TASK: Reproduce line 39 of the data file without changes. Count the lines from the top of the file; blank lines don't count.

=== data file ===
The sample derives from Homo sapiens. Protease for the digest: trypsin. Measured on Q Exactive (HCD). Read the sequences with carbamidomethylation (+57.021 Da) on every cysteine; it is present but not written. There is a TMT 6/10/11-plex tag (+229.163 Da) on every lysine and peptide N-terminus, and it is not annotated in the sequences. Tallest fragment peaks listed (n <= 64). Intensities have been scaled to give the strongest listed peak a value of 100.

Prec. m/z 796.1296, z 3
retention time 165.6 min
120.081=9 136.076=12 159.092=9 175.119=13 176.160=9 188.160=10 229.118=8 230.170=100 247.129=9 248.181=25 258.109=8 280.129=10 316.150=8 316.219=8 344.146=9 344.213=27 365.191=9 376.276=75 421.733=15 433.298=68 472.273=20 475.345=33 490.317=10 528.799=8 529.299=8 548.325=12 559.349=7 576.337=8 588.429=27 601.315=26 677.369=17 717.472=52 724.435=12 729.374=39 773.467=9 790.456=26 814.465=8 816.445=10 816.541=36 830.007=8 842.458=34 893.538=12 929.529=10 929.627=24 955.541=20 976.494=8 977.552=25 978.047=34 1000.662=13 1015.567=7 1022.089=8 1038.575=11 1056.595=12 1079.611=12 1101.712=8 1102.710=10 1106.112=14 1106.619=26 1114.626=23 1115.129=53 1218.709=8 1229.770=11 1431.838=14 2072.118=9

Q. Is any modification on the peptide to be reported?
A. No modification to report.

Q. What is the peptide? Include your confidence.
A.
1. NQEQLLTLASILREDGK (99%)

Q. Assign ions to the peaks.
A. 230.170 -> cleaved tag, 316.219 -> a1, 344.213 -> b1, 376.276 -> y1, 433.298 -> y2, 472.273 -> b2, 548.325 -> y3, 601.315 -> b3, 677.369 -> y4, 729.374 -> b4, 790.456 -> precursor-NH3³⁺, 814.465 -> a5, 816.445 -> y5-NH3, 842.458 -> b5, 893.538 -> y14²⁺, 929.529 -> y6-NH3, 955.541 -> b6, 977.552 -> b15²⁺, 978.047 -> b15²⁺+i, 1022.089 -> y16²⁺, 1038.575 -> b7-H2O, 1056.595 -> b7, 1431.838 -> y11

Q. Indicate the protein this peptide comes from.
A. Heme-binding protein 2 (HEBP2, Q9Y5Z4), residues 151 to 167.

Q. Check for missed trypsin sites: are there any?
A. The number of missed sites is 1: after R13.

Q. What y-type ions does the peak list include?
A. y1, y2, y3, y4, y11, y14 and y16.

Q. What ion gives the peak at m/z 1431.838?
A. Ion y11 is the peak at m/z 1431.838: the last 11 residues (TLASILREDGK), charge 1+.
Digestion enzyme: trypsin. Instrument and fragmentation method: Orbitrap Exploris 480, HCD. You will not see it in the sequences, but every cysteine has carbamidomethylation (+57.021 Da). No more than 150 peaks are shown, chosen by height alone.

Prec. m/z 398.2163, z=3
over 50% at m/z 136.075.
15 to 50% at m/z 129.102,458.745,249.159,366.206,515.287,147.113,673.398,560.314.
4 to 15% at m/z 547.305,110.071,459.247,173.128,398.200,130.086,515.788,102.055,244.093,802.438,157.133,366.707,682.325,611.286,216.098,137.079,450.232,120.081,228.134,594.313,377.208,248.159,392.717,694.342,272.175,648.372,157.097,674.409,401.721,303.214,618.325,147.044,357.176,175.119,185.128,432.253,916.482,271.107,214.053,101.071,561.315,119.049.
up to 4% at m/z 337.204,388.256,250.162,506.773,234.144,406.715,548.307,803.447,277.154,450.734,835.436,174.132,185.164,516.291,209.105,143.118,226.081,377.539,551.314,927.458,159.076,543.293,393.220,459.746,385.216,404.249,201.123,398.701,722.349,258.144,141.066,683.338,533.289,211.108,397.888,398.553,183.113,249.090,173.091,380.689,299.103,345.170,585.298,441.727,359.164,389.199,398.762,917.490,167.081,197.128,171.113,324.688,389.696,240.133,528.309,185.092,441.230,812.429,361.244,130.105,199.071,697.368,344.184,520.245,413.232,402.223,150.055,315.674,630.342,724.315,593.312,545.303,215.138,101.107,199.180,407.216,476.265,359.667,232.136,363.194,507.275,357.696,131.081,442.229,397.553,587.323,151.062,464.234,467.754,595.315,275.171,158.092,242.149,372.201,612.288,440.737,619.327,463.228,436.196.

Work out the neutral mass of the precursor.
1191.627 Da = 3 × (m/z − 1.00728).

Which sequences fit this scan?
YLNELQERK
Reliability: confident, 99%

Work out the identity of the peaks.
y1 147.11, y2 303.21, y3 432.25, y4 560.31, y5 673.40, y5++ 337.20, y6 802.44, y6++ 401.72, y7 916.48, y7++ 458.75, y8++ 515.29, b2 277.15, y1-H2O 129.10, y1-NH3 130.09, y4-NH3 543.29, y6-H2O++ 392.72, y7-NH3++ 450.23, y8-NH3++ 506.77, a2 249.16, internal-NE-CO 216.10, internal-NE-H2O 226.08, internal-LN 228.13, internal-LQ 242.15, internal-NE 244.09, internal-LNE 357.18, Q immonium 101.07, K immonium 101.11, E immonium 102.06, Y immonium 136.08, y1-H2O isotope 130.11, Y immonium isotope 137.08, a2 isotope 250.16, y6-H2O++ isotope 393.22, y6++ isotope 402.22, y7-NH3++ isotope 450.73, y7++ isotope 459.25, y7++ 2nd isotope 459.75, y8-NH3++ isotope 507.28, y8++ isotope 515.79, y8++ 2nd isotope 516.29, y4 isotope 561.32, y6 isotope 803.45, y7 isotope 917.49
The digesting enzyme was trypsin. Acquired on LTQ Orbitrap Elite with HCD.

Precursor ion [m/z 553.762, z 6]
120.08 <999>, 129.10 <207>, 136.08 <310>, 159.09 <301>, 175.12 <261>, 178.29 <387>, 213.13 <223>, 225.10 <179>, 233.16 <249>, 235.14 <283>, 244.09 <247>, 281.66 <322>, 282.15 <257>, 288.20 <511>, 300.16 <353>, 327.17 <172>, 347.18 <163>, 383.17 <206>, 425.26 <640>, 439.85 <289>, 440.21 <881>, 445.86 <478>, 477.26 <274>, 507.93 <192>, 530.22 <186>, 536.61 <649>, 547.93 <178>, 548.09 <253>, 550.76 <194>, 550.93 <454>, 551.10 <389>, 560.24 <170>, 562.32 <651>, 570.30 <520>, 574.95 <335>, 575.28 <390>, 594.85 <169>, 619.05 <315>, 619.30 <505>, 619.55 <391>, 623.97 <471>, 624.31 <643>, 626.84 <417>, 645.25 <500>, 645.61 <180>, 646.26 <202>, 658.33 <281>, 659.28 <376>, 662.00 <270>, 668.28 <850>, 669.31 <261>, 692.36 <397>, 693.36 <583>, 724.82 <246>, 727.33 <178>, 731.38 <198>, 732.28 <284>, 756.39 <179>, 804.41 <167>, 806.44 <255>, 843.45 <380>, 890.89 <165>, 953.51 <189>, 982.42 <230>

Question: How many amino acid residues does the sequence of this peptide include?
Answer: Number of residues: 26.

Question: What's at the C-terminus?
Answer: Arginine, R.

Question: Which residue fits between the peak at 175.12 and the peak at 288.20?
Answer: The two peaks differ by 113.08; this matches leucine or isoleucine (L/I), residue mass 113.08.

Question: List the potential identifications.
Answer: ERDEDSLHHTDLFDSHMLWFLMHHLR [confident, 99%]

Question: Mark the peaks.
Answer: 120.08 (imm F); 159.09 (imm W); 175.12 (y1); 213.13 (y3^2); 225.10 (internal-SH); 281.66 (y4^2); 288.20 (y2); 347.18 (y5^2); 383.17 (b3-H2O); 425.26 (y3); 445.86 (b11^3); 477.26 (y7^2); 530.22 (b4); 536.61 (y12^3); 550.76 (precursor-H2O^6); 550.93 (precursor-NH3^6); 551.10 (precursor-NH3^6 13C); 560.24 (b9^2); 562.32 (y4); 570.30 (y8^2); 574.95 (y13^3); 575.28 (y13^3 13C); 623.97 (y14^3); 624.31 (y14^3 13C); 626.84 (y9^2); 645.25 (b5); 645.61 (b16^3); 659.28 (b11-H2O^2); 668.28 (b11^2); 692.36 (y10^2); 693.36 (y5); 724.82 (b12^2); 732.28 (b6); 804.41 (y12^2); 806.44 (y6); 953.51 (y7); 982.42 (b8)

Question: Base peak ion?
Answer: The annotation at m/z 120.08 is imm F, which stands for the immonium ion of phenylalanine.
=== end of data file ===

Answer: Arginine, R.